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The pyrimids also give off a low constant humming sound which we as humans are unable to hear, however animals will. this is similar to the process of gently blowing over the top of an open bottle though, if blowing gently, you won't hear the friction of wind and bottle, however a pet might.
Originally posted by Off_The_Street
"The battery has been recreated and found to actually worked."
Postulating that there really was a working battery, (and I think it's safe to assume so), most of the articles I 've read say it was probably used as an electro-plating tool. Building a light bulb, including machining a hard metal, drawing a vacuum , etc. is a lot bigger step than putting vinegar and bronze in a jar and sealing it with pitch.
As one final nugget of trivia, the term "limelight" comes from the incandescent light produced by a rod of lime bathed in a flame of oxygen and hydrogen. At the time it was invented, limelight was the brightest source of artificial light known. One of it's first uses was for lighting theater stages, and actors and actresses were keen to position themselves "in the limelight" so as to be seen to their best effect.
Originally posted by cimmerius
There is a carving that shows an oval object with a snake on it.
Some have said it resembles a bulb with an internal filament setting on an insulating pillar and connected to an electrical cable.
Originally posted by isisraven
Then what do you suggest they are?
It is not sufficient to say what something is not, without including what it might be, and what purpose it might have served.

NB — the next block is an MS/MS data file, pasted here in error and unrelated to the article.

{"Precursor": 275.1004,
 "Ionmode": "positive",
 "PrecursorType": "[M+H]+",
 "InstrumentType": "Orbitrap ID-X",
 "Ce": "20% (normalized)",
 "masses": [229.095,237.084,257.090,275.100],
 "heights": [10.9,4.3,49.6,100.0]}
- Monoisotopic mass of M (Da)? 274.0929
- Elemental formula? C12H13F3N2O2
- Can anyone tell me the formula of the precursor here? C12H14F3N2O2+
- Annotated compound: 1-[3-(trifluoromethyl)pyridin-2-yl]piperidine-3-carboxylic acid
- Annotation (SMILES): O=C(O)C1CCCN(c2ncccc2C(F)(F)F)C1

Please offer an alternative.
Originally posted by Byrd
Nobody puts snakes in lightbulbs. And we don't find the huge, glassy remains of lightbulbs around. And did you notice that NOBODY shows the pillars in a straight photo? It's usually taken at an angle.
That's because if you shoot it at an angle, you can ignore some of the features -- features that give more clues about the object. You can also pretend that the writing around it that talks about it doesn't exist.
Originally posted by Netchicken
What about the glass blowing technology to make the case, did they have that as well?
On this: the earliest glass blowing yet found only dates to 80 BCE. But, they cevrtainly oculd have used alabaster
What about the meterlergy abilty to manufacture the wire ? Did they have that?
How about the chemical ability to create batteries, or evidence of electricity creation via generators attached to water wheels, etc.? Where is the evidence of that?
The egyptians use powdered lime in glassmaking, and could have used it to make filaments. And the electrolyte could have been vinegar.
How about the non conducting casing for the electric wires? Is there evidence for that?
They could have used papyrus and mica as insulation, arrived at through experimentation.
Just WHAT evidence is there for their ability to create electrical light?
There is plenty of evidence that they had the ability and the ingenuity to create electricity and possibly lightbulbs. They either had; were contemporary with; or could have discovered through experimentation,
various means of electrical invention.
As I said, it is not my purpose to say that "they did", but that "they could have".
Originally posted by Dallas
Hi there. Van Danigen(sp?) pointed out the wall paintings of supposed light Egyptian light bulbs. And though he has pointed out a lot of nonsense in his time, I have wondered why the top of the tombs lack any oil or darkened wax residue?
Originally posted by torbjon
As an aside, the ol’ “If the ancients had a light bulb (helicopter, space ship, insert your high tech gizmo here) then they would have had lots of light bulbs (gizmos)” is a fallacy. Building on that fallacy doesn’t help. “If the ancients had (high tech) they would have lots of (high tech) and we would find the remains of (high tech) which we haven’t, therefore they didn’t have (high tech)”
It may sound logical to say “If they had one, then they had more than one” but that argument doesn’t hold a drop of water.